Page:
On Wednesday night Ted Cruz addressed the GOP convention in Cleveland. At first I was a bit disappointed as I was hoping for a masterful dismantling of Hillary Clinton on the biggest stage of the campaign. While he hit her, it seemed almost perfunctory. But upon reflection, he did exactly what he should have done in terms of articulating the principals of freedom, limited government and opportunity. Particularly given the fact that Donald Trump is the GOP candidate and those ideas will likely not find much airtime over the next four months.
Of course none of that really mattered. The only thing that mattered to those on the floor, those in the box seats and those in the media was “Will Ted Cruz endorse Donald Trump?” He didn’t. And as a result much of the GOP establishment, erstwhile conservatives and virtually the entire universe of talk radio hosts have proclaimed his political career over. Maybe it is, maybe it isn’t, we’ll have to wait and see.
But what we won’t have to wait and see is what courage looks like. Ted Cruz went into the lion’s den and came out not only alive, but clearly in possession of his principals. Near the end of the speech, as the boos became so loud and the crowd was (intentionally) stirred into a frenzy, I couldn’t help but picture one of those countless scenes between the two world wars when Winston Churchill stood in the well of Parliament and warned of the coming storm. He was called a war monger. He was called a trouble maker. He was said to be an old fool. And most of that was from people in his own party!
If one has ever seen video of the raucous debates in Parliament, you can imagine what it was like for Churchill to stand there withering the slings and arrows yet continue to speak his piece. So too was it with Ted Cruz. The Trump inspired crowd would very much liked to have tarred and feathered Cruz had they been able to get to him. They did what they could to intimidate the Texas senator, but he continued with his message, suggesting those in the hall and those at home vote their conscience.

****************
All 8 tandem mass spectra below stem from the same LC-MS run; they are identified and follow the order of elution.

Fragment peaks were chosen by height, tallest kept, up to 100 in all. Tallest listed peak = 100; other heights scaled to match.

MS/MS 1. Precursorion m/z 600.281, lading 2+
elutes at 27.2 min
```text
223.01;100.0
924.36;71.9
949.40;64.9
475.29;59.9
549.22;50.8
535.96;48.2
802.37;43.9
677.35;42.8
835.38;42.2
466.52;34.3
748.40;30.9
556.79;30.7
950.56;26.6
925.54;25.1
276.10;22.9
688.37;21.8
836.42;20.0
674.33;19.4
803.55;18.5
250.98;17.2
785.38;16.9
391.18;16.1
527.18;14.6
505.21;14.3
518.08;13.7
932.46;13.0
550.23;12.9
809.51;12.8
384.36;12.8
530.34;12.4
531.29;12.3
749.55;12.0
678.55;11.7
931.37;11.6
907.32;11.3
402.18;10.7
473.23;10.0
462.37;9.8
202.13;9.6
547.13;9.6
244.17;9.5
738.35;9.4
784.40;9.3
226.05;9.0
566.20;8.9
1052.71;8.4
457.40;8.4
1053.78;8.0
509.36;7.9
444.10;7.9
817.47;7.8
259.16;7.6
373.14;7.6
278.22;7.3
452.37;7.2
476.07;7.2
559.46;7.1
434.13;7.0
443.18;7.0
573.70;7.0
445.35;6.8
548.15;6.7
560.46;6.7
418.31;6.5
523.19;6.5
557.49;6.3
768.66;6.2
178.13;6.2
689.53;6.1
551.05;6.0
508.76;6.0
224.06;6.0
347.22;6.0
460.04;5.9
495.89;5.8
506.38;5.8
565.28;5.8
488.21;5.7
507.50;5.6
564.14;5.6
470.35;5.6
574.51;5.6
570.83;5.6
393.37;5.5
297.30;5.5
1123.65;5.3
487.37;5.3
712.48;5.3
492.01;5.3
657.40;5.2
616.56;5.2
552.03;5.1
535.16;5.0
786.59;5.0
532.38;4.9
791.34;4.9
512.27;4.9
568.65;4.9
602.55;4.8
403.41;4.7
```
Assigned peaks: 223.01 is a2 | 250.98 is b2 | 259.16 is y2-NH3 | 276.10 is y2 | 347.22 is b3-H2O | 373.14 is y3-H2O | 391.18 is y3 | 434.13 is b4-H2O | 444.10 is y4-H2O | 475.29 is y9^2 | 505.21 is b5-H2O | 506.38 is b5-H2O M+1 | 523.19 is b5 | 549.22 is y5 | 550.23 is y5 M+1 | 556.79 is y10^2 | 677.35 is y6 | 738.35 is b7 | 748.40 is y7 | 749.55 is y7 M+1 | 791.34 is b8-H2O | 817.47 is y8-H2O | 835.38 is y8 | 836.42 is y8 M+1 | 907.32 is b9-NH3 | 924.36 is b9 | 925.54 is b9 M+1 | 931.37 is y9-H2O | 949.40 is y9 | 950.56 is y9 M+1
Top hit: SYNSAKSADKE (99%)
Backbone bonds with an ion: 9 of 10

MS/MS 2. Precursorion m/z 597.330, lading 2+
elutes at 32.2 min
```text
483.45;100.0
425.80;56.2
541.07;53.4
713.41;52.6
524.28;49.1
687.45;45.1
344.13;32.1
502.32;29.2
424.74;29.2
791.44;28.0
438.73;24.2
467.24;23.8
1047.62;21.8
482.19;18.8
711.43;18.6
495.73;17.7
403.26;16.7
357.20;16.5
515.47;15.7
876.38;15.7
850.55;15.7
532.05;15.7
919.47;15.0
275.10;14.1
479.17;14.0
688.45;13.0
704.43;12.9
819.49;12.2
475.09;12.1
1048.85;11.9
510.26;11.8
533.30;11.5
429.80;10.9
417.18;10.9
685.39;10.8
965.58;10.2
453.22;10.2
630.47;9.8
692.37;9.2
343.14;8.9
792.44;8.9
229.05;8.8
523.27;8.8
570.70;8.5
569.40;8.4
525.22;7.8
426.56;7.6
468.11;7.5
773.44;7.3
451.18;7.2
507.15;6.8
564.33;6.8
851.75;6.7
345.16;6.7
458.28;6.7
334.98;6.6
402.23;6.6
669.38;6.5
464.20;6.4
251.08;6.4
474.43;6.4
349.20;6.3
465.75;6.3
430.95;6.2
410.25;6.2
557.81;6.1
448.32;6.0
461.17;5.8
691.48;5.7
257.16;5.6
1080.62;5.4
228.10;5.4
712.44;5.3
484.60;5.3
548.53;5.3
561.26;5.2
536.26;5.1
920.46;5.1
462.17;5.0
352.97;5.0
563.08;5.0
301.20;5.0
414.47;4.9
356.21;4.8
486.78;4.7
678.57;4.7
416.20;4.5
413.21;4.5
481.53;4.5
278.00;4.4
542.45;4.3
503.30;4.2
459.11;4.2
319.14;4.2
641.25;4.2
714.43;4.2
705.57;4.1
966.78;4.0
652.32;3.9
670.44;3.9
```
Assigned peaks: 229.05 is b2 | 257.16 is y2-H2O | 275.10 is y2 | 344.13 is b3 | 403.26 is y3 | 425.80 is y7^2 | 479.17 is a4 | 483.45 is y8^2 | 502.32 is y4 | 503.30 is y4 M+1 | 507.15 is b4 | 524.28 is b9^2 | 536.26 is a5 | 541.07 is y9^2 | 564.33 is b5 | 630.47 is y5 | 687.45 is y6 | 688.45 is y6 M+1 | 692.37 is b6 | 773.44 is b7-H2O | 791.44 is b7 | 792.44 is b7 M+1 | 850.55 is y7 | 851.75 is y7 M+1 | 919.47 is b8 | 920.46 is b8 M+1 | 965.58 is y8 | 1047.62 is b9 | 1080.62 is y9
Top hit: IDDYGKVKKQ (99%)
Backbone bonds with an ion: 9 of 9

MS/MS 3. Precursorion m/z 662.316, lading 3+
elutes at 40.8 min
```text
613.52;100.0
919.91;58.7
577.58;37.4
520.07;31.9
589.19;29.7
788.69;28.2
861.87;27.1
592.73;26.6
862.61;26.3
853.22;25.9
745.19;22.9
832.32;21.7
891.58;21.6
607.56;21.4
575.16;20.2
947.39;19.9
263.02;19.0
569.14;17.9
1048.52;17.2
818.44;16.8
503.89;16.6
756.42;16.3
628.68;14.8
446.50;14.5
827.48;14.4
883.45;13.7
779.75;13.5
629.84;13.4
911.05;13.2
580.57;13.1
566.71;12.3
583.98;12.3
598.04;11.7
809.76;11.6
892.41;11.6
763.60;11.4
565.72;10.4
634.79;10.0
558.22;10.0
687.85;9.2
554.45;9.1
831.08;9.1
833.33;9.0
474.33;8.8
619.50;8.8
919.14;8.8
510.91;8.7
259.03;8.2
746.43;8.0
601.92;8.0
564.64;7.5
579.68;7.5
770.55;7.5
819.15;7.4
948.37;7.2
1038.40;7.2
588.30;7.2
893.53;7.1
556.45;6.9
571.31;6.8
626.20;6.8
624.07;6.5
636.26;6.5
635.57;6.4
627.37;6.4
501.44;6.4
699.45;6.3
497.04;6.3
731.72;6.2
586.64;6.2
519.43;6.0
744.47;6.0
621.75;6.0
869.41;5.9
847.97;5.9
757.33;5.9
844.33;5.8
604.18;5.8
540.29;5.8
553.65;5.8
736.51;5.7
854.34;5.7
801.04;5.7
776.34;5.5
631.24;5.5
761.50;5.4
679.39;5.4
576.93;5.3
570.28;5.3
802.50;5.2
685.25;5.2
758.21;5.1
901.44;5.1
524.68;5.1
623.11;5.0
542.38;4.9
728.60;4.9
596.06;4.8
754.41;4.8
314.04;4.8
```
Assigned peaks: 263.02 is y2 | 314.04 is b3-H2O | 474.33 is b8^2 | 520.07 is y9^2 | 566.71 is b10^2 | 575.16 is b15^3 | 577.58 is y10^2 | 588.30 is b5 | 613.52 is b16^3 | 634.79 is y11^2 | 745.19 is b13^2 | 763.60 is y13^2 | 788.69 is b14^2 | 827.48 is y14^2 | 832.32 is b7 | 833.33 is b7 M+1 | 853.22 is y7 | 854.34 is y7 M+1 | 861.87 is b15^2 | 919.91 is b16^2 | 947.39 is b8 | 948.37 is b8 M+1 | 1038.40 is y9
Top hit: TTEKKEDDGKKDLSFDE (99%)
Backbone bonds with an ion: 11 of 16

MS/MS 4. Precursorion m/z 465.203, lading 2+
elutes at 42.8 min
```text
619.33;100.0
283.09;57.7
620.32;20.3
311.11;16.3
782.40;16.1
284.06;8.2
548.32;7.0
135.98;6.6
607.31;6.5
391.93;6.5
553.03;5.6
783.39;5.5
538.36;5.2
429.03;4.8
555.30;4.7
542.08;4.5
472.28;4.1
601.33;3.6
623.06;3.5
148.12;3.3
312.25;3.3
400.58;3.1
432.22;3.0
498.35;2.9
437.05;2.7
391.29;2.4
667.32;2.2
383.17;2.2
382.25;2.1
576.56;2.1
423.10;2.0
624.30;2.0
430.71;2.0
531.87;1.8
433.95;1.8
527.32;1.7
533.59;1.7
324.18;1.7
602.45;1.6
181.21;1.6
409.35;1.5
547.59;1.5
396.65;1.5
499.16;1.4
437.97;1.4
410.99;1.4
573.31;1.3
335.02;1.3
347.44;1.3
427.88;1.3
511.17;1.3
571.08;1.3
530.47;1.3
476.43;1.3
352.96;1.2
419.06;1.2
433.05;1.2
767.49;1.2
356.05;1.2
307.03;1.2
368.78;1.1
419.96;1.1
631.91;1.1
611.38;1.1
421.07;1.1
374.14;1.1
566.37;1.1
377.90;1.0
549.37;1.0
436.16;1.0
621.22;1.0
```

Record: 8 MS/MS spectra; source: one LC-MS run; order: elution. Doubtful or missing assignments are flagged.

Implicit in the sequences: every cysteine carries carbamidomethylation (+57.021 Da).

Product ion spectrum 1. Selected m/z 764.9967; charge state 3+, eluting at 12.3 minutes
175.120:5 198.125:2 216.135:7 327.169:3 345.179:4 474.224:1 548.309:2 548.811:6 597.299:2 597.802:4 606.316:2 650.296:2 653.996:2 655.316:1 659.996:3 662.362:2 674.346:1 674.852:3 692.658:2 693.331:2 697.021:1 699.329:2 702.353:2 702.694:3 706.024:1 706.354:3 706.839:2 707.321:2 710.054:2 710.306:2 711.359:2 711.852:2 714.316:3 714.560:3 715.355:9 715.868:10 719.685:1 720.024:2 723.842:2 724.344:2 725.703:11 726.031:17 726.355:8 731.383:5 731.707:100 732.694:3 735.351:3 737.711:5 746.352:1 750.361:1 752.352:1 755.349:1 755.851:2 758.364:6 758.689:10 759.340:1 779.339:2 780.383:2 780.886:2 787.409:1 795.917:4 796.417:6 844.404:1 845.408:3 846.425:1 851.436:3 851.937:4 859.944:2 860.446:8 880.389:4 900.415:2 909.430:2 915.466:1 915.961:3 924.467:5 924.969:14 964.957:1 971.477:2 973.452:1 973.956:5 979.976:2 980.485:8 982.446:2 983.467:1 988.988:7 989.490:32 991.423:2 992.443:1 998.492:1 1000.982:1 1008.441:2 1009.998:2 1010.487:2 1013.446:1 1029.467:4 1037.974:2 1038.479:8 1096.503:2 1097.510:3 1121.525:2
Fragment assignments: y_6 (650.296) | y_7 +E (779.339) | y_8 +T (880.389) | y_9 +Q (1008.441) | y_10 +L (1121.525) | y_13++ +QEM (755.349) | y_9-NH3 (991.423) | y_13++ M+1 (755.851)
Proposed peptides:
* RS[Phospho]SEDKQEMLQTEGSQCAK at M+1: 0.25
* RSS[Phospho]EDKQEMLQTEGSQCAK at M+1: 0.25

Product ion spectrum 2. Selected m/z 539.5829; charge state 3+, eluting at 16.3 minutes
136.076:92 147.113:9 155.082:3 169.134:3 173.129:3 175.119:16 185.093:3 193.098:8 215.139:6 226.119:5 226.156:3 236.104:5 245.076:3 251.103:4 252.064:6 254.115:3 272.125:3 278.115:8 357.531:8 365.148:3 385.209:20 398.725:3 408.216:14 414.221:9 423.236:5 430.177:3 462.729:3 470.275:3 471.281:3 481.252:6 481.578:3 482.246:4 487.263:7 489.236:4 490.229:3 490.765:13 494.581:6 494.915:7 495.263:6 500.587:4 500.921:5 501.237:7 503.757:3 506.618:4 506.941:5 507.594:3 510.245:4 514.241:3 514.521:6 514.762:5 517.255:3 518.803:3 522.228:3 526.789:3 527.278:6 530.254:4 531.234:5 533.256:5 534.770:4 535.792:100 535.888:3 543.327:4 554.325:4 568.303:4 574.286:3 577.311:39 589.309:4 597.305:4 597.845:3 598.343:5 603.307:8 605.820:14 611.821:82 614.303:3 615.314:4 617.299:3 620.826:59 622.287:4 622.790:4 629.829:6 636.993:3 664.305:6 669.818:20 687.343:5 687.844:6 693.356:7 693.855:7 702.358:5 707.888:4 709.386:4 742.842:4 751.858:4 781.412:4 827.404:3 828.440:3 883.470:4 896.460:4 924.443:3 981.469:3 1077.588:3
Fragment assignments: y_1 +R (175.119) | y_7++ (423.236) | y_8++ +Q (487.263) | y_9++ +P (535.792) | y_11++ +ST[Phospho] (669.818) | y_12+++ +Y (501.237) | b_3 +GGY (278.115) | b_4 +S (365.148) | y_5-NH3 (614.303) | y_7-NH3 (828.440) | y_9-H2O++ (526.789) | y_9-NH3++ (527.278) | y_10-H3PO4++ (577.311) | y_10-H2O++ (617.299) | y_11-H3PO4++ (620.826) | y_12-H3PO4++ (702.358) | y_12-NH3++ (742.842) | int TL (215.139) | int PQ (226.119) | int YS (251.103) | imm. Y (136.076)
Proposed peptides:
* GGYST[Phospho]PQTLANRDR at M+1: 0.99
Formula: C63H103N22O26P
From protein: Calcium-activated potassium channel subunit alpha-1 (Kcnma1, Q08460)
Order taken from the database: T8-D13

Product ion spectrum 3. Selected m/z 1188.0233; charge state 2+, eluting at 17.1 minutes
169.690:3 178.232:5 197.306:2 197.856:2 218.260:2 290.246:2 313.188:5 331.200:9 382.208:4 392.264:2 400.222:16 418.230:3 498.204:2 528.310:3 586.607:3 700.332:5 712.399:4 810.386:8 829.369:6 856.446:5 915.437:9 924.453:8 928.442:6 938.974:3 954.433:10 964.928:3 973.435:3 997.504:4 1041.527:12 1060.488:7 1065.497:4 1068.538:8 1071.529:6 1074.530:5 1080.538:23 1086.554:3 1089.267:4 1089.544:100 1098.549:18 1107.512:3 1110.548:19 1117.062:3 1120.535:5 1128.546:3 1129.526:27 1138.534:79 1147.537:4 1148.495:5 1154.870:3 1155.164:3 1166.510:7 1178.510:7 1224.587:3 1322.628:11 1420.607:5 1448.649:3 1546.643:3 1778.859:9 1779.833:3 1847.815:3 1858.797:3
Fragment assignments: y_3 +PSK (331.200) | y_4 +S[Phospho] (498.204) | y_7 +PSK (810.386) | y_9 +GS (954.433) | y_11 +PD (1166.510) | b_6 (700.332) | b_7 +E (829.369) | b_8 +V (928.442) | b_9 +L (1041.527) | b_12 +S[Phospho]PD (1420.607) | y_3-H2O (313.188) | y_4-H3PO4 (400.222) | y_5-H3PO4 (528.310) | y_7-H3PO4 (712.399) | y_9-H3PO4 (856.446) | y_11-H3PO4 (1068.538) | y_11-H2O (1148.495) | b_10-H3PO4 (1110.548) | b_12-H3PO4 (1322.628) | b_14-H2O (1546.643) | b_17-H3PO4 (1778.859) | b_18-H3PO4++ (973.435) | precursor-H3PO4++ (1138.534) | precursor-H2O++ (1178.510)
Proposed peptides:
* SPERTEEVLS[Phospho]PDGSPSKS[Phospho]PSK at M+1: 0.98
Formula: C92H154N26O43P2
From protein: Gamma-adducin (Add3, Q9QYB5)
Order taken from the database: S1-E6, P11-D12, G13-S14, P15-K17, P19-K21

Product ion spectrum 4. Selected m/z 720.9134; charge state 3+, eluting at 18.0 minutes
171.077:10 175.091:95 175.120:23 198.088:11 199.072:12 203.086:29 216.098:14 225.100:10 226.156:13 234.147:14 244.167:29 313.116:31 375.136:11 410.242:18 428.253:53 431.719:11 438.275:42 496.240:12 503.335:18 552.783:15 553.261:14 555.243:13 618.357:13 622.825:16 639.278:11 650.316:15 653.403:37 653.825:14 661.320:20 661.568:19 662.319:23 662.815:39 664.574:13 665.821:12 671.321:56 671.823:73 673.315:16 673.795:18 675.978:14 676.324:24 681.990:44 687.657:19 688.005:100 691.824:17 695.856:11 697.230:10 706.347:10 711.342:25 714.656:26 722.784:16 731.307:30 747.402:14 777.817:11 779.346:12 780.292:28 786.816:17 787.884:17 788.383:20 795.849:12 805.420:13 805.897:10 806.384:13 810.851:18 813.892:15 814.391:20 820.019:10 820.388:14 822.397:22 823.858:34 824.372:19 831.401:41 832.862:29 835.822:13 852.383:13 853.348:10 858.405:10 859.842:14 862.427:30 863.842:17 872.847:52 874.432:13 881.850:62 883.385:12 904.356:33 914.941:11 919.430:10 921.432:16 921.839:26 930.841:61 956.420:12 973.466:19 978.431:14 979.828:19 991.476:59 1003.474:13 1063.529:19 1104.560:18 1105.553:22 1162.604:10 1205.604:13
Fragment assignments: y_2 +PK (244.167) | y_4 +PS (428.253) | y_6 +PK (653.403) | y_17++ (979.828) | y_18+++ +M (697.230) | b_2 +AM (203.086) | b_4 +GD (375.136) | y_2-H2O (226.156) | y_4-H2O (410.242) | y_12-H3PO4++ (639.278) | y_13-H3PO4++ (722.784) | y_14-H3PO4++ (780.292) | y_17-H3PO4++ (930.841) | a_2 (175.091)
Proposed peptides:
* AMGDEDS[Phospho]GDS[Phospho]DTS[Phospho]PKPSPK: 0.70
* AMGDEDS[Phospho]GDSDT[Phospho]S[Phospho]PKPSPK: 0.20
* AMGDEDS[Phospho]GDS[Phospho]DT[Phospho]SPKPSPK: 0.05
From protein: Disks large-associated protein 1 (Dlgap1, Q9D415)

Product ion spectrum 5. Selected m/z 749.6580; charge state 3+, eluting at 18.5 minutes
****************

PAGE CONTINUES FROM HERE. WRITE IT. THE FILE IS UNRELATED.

And that is perhaps the single most telling part of this entire farce. Ted Cruz was not telling anyone to vote for him or not to vote for Donald Trump. No, Ted Cruz talked about the party, the constitution, liberty, freedom and he suggested delegates and viewers should vote for the person who they thought would uphold their vision of those things. When someone tells you to vote your conscience and you think they’ve insulted your candidate that tells you much more about you and your candidate than it does about the speaker.
Finally there is the pledge. Ted Cruz did indeed make a pledge to support the nominee. He, along with the rest of the contenders vowed to support the nominee. And he meant it. Do you for one moment think that if Marco Rubio or Bobby Jindal or Ben Carson were the nominee he wouldn’t have supported them? No doubt he would have, with bells on. When he made that pledge, he had every intention of fulfilling it.